Thermals are a must both on and off the bike, and it’s pretty much unanimous among the experts that merino thermals work a little better than the rest. They don’t smell, they pack small and they perform better across the board.

Wool used to be always too itchy and prickly to wear against your skin, but the Australian Wool Board put a lot of research into making wool more friendly and easy to wash and wear, and once you get under 17 micron (one fifth of the diameter of the average human hair) the itchiness and prickliness disappears. But you need to ensure your thermal is made from superfine merino wool. The absence of a smell after multiple uses is a big advantage as well.

Merino thermals are widely available from most outdoor shops, dealing in hiking and outdoor adventure.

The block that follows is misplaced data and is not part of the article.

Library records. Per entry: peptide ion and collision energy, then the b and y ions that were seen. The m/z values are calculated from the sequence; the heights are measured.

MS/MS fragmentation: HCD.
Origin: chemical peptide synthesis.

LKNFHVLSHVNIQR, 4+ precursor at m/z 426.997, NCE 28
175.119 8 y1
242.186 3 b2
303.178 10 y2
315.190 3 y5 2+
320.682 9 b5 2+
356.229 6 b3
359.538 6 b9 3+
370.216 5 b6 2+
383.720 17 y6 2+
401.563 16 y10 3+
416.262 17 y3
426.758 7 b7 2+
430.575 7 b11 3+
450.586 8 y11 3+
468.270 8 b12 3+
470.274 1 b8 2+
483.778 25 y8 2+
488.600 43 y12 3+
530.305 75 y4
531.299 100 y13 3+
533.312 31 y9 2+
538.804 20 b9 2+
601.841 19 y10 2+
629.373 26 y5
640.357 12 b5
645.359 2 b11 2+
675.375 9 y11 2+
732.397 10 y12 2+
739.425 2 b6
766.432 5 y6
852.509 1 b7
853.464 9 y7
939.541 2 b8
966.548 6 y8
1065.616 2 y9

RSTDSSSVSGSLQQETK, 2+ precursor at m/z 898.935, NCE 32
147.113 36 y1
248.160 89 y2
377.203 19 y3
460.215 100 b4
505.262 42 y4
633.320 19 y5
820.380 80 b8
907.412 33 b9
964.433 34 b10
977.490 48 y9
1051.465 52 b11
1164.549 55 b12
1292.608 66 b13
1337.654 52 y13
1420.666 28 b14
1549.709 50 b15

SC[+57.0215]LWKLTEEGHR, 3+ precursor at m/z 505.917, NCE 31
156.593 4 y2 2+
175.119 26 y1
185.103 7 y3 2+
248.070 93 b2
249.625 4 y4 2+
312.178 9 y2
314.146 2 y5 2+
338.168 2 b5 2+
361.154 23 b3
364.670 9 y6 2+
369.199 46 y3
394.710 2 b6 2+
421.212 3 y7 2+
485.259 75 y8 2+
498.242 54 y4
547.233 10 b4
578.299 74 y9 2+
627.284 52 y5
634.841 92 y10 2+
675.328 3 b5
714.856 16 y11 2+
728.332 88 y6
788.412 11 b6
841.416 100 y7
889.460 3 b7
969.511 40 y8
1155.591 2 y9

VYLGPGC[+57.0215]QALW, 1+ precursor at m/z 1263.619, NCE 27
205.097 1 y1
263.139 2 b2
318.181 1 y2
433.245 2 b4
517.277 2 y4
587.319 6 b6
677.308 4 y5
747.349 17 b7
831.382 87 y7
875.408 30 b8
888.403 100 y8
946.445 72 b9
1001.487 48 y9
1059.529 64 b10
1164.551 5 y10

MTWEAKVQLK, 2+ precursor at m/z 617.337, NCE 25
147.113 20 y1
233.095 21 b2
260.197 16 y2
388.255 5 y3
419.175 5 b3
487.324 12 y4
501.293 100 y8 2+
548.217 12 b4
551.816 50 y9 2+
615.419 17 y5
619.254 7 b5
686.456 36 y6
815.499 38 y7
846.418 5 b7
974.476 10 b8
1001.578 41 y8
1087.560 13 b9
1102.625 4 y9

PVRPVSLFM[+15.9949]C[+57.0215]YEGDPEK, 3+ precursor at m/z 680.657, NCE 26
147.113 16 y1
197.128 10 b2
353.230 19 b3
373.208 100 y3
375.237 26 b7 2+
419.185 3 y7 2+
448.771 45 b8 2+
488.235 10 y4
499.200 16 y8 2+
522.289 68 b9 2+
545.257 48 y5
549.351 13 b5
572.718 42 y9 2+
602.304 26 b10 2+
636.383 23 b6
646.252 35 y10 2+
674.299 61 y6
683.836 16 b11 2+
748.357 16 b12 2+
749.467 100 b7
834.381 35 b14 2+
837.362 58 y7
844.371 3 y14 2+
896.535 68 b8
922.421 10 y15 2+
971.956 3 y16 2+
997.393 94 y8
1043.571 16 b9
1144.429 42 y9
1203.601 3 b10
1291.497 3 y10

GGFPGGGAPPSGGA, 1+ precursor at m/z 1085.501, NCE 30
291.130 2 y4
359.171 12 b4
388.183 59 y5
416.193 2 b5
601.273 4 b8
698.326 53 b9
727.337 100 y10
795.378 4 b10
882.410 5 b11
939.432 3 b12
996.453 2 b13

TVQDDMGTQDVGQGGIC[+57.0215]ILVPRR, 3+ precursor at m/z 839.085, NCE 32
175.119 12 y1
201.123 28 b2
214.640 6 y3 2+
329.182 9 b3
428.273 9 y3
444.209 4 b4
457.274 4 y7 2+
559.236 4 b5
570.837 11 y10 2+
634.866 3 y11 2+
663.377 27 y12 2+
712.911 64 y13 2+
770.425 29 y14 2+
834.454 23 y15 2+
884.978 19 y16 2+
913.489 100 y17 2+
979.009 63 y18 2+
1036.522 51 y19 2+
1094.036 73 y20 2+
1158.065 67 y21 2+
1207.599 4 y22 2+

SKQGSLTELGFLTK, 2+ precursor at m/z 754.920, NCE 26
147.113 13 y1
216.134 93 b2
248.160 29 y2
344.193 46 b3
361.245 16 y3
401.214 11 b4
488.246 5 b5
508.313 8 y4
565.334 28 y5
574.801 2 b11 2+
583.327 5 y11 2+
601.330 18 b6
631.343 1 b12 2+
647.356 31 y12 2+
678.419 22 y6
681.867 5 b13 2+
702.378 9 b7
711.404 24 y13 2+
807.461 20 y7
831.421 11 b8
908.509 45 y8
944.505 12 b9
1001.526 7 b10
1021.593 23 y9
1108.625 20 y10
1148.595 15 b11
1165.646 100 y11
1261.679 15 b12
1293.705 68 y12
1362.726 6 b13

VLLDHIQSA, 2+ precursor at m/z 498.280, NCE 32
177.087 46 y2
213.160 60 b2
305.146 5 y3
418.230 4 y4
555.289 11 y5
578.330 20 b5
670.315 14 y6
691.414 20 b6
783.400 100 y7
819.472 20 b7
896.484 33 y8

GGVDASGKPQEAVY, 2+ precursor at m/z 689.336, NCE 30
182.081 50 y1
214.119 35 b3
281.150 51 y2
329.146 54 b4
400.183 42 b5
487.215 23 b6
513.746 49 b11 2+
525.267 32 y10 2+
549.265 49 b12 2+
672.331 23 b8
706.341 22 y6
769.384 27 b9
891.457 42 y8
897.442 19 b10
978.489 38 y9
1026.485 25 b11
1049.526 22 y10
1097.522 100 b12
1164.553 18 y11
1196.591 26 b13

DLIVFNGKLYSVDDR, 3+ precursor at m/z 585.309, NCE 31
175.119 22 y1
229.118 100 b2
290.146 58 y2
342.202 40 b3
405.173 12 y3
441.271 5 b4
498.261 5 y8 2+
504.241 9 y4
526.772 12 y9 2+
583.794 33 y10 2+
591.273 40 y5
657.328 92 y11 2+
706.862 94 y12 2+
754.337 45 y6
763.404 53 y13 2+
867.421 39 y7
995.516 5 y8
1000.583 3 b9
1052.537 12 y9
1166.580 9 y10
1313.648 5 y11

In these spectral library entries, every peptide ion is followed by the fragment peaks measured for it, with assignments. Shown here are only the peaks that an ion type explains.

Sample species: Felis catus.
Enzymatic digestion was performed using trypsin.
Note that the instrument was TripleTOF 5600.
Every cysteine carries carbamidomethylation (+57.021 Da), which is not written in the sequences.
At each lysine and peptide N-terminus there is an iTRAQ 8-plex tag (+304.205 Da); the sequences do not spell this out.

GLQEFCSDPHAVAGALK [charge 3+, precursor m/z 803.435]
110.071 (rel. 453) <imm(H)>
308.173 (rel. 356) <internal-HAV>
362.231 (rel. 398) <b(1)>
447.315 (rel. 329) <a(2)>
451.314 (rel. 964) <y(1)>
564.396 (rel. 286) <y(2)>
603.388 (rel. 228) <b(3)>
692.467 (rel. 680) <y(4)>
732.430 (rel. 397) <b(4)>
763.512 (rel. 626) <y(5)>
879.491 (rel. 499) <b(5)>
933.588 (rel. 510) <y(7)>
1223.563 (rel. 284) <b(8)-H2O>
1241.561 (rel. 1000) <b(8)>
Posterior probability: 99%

As an alternative, woollen tights also provide good warmth and are used by many riders. Being worn underneath your other gear, men can get away with wearing them as well.

Sherri Jo Wilkins and Compass Expeditions all carry a pair of thongs (or flip flops) on their travels, for general shower situations and getting around the camp.

You will also need a pair of hard soled footwear of some sort, as prickles such as bindii will go through thongs. Hard soled shoes can look good and are useful both at your destination, and as a welcome relief from your riding books.

Don’t forget that a hat and sunscreen are essential items on and off the bike and are often overlooked. If you are travelling in colder climates and at altitude, you tend to forget that the sun can be a factor. As it gets colder the humidity drops and in the higher altitudes sunburn can happen very fast and be very damaging. Don’t get caught out.


To start with, the outer layer of your riding suit must be completely waterproof, whether it be a part of the suit or an additional layer. If it’s part of the suit it needs to have a laminated Gortex outer (such as the Touratech Companero suit), as the plastic layer part way through is usually not 100 per cent waterproof.